Italy was slow to catch onto the credit card craze, and still much of society operates in cash. That's primarily to avoid having transactions tracked, and most likely due to the age of the population. And I don't mean just the elderly. Since you may be living at home well into your 30s, Papà is probably not so over-the-top generous as to hand you his plastic, carte blanche, if you will. In any case, as I mention in my book, when you finally go to pay your bill, suddenly every credit card machine is broken from Trapani all the way to Trieste. The practice was so prevalent I always used to amuse myself in thinking it was due to some amazing hacker who would trip up the lines throughout the country each night, right at dinnertime. But then, little by little, restaurateurs decided that if they couldn't beat 'em, they'd join 'em, and they'd swallow the 3% charge on the credit card [all the more digestible since it was the client who'd be actually choking down the excess charge] and accept the plastic with gusto.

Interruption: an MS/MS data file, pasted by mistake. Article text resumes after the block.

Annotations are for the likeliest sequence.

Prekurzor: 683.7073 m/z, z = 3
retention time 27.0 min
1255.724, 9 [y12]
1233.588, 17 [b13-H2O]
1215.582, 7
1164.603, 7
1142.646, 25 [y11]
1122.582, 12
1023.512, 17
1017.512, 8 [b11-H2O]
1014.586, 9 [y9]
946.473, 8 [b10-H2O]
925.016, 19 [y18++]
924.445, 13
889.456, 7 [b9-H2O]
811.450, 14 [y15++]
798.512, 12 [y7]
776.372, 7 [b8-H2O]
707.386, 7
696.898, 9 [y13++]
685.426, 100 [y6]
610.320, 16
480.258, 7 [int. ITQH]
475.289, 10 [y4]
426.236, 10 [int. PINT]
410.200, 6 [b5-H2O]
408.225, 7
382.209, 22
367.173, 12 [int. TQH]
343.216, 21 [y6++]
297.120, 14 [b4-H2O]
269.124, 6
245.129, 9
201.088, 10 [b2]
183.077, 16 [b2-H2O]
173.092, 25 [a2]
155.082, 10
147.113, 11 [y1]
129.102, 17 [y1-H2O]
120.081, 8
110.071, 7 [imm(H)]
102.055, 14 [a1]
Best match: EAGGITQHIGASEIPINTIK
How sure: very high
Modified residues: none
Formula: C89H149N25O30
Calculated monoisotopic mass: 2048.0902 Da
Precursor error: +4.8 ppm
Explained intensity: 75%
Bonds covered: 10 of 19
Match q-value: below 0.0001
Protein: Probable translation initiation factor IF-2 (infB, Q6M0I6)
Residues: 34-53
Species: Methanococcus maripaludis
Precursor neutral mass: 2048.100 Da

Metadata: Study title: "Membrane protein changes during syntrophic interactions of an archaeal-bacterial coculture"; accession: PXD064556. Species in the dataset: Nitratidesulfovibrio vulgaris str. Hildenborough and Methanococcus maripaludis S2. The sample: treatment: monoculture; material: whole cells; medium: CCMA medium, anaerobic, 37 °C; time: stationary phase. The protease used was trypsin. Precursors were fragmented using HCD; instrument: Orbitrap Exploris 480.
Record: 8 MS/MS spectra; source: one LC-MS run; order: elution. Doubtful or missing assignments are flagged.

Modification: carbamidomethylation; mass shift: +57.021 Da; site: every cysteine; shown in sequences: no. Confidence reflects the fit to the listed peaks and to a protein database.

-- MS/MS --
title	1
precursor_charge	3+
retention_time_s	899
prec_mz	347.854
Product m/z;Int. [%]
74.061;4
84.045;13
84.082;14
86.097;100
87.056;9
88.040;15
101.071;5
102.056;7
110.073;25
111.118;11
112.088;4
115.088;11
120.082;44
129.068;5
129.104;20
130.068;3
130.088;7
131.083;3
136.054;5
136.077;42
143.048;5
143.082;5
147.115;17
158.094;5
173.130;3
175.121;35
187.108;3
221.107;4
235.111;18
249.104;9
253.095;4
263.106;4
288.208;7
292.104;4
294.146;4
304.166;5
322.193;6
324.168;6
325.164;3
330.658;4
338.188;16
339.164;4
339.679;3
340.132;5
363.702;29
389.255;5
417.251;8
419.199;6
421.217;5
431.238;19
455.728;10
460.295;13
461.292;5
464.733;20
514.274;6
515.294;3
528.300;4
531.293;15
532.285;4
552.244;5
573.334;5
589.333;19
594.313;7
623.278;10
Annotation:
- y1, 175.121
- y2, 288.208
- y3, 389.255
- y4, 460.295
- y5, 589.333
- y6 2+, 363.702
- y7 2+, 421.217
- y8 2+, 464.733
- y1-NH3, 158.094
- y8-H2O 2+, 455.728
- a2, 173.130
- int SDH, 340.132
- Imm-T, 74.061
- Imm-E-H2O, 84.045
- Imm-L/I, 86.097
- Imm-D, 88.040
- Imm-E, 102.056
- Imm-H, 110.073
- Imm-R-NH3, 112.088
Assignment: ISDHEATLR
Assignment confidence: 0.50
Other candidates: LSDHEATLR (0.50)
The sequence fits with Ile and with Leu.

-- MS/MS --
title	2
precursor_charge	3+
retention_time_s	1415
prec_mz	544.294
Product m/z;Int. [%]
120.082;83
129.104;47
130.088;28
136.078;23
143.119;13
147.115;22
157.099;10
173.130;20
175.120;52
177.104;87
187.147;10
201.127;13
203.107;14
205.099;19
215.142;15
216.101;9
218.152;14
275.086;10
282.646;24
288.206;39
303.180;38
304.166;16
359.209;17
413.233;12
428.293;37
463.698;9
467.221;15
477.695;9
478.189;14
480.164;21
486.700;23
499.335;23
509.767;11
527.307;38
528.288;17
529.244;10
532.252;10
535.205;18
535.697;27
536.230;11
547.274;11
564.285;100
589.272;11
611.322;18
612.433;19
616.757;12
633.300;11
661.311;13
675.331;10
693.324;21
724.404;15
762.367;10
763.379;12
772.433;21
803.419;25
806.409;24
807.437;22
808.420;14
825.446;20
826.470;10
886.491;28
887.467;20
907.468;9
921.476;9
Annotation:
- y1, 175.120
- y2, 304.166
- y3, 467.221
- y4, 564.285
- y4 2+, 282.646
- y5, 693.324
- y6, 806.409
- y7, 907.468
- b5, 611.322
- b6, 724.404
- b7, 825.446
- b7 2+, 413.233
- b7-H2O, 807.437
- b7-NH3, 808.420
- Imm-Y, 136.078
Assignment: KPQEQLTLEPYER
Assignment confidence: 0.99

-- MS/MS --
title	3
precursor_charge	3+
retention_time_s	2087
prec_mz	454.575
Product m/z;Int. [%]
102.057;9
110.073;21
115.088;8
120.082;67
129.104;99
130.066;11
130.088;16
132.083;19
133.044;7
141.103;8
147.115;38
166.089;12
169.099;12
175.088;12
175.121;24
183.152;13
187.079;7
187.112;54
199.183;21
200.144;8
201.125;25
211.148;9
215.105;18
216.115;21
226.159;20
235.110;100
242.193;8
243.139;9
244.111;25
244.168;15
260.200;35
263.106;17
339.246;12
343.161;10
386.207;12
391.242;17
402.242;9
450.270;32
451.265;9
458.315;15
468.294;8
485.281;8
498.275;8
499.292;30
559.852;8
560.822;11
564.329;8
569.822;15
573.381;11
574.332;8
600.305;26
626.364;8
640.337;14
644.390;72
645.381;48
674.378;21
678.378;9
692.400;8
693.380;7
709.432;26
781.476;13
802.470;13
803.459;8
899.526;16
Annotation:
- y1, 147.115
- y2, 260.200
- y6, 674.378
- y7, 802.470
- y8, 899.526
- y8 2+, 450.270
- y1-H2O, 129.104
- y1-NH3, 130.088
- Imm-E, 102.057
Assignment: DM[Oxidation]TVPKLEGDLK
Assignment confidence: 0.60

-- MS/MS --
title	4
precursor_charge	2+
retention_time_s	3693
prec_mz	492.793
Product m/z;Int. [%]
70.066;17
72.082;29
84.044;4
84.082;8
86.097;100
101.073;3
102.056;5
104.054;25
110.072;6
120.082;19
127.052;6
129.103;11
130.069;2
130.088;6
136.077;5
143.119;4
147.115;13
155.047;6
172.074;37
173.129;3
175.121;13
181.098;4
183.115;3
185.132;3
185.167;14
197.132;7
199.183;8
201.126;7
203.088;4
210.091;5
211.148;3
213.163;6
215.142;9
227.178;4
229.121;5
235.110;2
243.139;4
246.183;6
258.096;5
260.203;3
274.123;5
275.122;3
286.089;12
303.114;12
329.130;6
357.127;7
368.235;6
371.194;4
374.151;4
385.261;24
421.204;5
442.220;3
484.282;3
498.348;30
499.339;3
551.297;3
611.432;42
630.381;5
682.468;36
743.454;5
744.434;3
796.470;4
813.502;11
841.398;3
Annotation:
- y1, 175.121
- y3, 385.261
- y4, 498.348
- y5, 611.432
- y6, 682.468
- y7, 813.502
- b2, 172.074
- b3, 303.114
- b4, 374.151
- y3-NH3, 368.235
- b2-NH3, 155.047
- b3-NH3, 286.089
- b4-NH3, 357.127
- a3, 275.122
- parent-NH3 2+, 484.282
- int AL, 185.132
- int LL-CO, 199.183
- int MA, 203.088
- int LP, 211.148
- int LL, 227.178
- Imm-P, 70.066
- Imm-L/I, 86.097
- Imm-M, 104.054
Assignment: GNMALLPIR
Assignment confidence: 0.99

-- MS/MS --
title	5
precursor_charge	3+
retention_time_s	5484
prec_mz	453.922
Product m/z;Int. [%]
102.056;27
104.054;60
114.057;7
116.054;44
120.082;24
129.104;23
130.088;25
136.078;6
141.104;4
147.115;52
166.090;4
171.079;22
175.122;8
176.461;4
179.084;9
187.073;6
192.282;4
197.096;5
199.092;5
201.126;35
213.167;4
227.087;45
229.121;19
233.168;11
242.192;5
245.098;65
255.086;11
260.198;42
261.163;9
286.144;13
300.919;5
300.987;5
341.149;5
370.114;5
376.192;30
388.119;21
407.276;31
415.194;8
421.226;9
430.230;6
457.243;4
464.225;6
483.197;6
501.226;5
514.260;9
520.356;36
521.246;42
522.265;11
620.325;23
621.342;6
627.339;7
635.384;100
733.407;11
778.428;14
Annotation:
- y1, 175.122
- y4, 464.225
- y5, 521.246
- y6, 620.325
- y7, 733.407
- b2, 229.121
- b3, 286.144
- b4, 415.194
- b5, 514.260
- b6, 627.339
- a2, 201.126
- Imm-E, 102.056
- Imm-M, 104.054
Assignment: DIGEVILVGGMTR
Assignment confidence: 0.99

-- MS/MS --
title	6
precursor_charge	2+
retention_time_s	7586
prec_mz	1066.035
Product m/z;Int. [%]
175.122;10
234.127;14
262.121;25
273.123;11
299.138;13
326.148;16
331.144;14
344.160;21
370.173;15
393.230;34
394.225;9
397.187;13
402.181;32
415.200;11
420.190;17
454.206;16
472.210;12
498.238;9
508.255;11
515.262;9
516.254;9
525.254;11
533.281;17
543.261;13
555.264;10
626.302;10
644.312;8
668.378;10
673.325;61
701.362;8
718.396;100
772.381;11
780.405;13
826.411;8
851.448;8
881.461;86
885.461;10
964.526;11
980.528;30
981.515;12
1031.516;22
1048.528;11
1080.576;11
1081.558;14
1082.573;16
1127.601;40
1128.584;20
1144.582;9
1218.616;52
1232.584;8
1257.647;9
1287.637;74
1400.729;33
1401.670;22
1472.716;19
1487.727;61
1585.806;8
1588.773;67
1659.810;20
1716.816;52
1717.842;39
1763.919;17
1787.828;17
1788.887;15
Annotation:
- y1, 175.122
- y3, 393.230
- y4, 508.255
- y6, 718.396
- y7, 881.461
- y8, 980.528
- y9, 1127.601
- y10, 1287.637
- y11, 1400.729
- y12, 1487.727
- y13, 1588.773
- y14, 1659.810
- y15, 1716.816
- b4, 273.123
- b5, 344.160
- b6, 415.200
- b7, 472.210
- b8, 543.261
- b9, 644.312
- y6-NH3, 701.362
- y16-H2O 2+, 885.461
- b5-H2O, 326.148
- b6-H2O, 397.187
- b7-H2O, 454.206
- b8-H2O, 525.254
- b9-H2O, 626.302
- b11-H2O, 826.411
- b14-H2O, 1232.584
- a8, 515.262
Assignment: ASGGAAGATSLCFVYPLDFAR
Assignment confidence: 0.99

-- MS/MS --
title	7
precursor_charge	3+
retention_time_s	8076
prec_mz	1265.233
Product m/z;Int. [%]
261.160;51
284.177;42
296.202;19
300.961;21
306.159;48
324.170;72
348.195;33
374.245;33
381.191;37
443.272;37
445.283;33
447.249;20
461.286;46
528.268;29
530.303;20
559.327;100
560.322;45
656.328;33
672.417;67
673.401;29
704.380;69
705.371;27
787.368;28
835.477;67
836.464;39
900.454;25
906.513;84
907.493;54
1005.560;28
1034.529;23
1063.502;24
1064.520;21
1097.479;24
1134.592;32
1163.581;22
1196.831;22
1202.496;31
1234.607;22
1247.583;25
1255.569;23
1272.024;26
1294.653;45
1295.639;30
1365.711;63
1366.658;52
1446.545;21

And so the other night, when it came time to pay, the waiter gladly started the old familiar pantomine -- taking the card up to the register, and then returning quickly, saying apologetically, 'I'm sorry, there was something wrong with the line and the card would not go through.' Quickly applying my very own first rule of Life in Italy, Never take 'No' for an answer, I challenged the verdict. The proprietor, knowing me, and knowing I was not a tourist, just told me to come back another day and he'd run the card through again.
Back another day, the proprietor was not in. And so, the cashier man said, "Sorry, our card machine line is out. Can you pay in cash?" Again, pleading my case [bear with me here...I wasn't intentionally trying to test the system by being a royal pain in the butt...I had forgotten my bank cash card numbers and was seriously out of paper money.] Finally, the friendly waiter who already had learned of my predicament from the night before, came over, grabbed my card and said, "Let's see if I can't kick-start this thing."
And before I could say risotto arborio --- I heard the familiar purr signaling the receipt emission, grabbed a pen and put my Giovanni Hancock right to it.
Granted, most tourists don't have the luxury of returning another day..so one usually just coughs up the cash and calls it a day. But in that case, you have to follow the monition of the American Express man if he happened to find himself on a tour of Italian towns: Don't leave home without a big wad of bills. Adding, for effect, but when you do, just be sure to Mind the Gypsies in your midst.
After all, being part of a ring of pickpockets, well, Membership does, indeed have its privileges.